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Scatter Plots and Constellation Diagrams

A scatter plot or constellation diagram is used to visualize the constellation of a digitally modulated signal.

To produce a scatter plot from a signal, use the scatterplot function or use the System object. A scatter plot or constellation diagram can be useful when comparing system performance to a published standard, such as 3GPP or DVB.

You create the comm.ConstellationDiagram object in two ways: using a default object or by defining name-value pairs. For more information, see the reference page.

View Signals Using Constellation Diagrams

This example shows how to use constellation diagrams to view QPSK transmitted and received signals which are pulse shaped with a raised cosine filter.

Create a QPSK modulator.

qpsk = comm.QPSKModulator;

Create a raised cosine transmit filter with an upsample rate, Rup, equal to 16.

Rup = 16;
txfilter = comm.RaisedCosineTransmitFilter('Shape','Normal', ...
    'RolloffFactor',0.5, ...
    'FilterSpanInSymbols',10, ...

Generate data symbols and apply QPSK modulation.

data = randi([0 3],200,1);
modData = qpsk(data);

Create a constellation diagram and set the SamplesPerSymbol property to the upsampling rate of the signal. Specify the constellation diagram so that it only displays the last 100 samples. This hides the zero values output by the RRC filter for the first FilterSpanInSymbols samples.

constDiagram = comm.ConstellationDiagram('SamplesPerSymbol',Rup, ...

Pass the modulated data through the raised cosine transmit filter.

txSig = txfilter(modData);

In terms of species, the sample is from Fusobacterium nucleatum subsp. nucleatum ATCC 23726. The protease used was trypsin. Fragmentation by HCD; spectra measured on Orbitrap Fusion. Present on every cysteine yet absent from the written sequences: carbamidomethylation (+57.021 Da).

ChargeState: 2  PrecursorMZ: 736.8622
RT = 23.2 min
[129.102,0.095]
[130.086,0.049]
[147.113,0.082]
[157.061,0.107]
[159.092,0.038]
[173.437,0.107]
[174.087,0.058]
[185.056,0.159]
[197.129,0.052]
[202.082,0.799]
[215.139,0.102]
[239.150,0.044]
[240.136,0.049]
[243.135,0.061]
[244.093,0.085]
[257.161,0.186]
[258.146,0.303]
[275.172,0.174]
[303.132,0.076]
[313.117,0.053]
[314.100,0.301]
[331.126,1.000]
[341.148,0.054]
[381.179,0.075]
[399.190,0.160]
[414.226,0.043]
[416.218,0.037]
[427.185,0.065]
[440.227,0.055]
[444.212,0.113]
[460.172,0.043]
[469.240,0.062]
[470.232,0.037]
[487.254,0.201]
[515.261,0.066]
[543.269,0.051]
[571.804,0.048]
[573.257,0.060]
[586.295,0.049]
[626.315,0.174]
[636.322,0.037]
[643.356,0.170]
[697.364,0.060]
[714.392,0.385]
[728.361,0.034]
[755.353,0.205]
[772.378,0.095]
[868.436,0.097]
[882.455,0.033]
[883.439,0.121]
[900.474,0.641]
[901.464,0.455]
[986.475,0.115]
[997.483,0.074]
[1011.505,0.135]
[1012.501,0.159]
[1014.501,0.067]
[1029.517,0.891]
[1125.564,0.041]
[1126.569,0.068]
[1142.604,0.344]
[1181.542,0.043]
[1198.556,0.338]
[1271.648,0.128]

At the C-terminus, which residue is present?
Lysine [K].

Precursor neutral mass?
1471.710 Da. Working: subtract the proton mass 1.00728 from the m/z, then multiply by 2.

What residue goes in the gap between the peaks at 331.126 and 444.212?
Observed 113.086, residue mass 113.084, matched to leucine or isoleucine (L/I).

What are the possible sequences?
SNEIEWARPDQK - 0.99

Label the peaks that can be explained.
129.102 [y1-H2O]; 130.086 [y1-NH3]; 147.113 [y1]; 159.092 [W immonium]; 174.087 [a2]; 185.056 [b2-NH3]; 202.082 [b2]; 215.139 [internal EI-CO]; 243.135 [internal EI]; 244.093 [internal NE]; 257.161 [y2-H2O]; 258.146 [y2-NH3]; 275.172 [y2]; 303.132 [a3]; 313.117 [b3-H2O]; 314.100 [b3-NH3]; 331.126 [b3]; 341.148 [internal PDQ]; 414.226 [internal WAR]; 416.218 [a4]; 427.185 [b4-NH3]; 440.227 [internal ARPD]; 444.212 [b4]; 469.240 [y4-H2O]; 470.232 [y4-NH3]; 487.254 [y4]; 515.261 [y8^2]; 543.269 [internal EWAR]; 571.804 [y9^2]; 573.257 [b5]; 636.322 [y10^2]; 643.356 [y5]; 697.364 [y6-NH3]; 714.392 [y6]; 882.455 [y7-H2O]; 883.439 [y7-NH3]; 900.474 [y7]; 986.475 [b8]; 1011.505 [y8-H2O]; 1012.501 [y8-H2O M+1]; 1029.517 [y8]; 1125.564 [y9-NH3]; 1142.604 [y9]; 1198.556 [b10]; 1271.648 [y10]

Display the constellation diagram of the transmitted signal.


To match the signal to its reference constellation, normalize the filter by setting its gain to the square root of the OutputSamplesPerSymbol property. This was previously specified as Rup. The filter gain is nontunable so the object must be released prior to changing this value.

txfilter.Gain = sqrt(Rup);

Pass the modulated signal through the normalized filter.

txSig = txfilter(modData);

Display the constellation diagram of the normalized signal. The data points and reference constellation nearly overlap.


To view the transmitted signal more clearly, hide the reference constellation by setting the ShowReferenceConstellation property to false.

constDiagram.ShowReferenceConstellation = false;

Create a noisy signal by Passing txSig through an AWGN channel.

rxSig = awgn(txSig,20,'measured');

Show the reference constellation, and plot the received signal constellation.

constDiagram.ShowReferenceConstellation = true;

Illustrate How RF Impairments Distort Signal

This example simulates RF impairments for a signal that was modulated using differential quaternary phase shift keying (DQPSK). Open the example model by typing doc_receiverimpairments_dqpsk at the MATLAB® command line.

Overview of the Model

The model does the following:

  • Modulates a random signal using DQPSK modulation.

  • Applies impairments to the signal using the blocks from the RF Impairments library.

  • Forks the signal into two paths, and processes one path with an automatic gain control (AGC) to compensate for the free space path loss and the I/Q imbalance.

  • Displays the trajectory of the signal with AGC and the trajectory of the signal without AGC.

  • Demodulates both signals and calculates their error rates.

You can see the effect of the automatic gain by comparing the trajectories of the signals with and without AGC, as shown in the following figure.

Signal With (Left) and Without (Right) AGC

The trajectory of the signal with AGC more closely matches the undistorted trajectory for DQPSK, shown in the following figure, than does than the signal without AGC. Consequently, the error rate for the signal with AGC is much lower than the error rate for the signal without AGC.

In this example, the error rate for the demodulated signal without AGC is primarily caused by free space path loss and I/Q imbalance. The QPSK modulation minimizes the effects of the other impairments.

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